RewriteRule \.html$|\.shtml$   - [T=application/xhtml+xml]

This change currently only benefits users of Opera 9. But, hopefully, Safari will get fixed someday, too. The bottom line is that, if you don’t see 平和と静けさ displayed in an attractive shade of green, then your browser is — in some fashion or other — defective.

1 That’s the good news. The not-so-good news is that, like Firefox 1.5, it now contains the still-rather-crappy builtin SVG renderer. This make a mess of the SVG figures I include in various blog posts hereabouts. Notably, it

1. Has no support for the SVG Font Module.
2. Doesn’t support ViewPort Size negotiation.

Opera’s builtin SVG renderer, and the one in the Safari Nightly builds, have the same problems.

There’s a workaround for the second problem. Adobe Illustrator outputs SVG files which say something like

<svg  width="345" height="249" viewBox="0 0 345 249">

If one changes this to

<svg  width="100%" height="100%" viewBox="0 0 345 249">

they will scale OK in Firefox/Camino and Opera. I’ve done that with the figures here at Musings, but it’s really a bad idea. Instead, the Mozilla, Opera and Safari people should fix their SVG renderers. And, while they’re at it, they can implement the Font Module…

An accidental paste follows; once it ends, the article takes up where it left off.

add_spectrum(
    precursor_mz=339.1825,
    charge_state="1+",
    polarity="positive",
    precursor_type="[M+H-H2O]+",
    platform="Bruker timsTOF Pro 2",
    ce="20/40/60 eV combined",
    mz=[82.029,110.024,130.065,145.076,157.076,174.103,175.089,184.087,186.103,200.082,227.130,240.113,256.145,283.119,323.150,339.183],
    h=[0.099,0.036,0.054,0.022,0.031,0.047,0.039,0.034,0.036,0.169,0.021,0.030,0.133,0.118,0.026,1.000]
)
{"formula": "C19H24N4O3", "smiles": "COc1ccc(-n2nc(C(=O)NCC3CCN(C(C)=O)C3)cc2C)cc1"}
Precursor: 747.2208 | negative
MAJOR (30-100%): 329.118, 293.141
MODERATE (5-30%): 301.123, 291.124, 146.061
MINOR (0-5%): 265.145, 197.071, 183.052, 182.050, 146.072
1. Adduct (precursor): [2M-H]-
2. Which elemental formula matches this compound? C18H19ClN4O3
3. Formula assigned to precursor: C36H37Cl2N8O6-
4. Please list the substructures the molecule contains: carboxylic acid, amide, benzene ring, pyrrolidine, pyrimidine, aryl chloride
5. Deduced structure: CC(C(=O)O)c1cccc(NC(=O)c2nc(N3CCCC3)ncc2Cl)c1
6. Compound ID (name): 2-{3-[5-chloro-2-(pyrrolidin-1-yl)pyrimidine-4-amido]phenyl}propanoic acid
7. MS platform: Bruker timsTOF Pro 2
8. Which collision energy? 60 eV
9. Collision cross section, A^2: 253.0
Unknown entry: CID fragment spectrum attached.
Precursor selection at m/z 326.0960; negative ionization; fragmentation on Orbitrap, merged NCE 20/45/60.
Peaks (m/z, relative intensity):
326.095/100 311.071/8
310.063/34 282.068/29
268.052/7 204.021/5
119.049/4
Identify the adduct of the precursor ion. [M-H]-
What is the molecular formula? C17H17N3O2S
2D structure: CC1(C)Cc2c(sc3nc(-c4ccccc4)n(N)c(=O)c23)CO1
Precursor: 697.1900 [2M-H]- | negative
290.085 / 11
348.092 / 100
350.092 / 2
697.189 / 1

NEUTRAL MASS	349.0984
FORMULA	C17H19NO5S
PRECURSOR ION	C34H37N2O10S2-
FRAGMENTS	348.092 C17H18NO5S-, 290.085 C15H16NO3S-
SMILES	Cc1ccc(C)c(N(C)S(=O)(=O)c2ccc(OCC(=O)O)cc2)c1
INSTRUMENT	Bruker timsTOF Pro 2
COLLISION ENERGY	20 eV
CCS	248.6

In the meantime, if you have the Adobe SVG plugin installed, you can disable the builtin SVG renderer by going to about:config and setting svg.enabled to false.

Posted by distler at 11:41 AM | Permalink | Followups (12)

## February 15, 2006

### Koszul-Tate

I’ve written before about Berkovits’s Pure Spinor formalism for the superstring and its relation to curved $\beta$-$\gamma$ systems. One of the issues one has to deal with is that the algebraic variety one is trying to study (the space of pure spinors) is singular. For $d=10$ Euclidean pure spinors, it’s a complex cone over $\tilde Q= SO(10)/SU(5)$. As I discussed, Nekrasov proposed to deal with this particular issue by omitting the tip of the cone.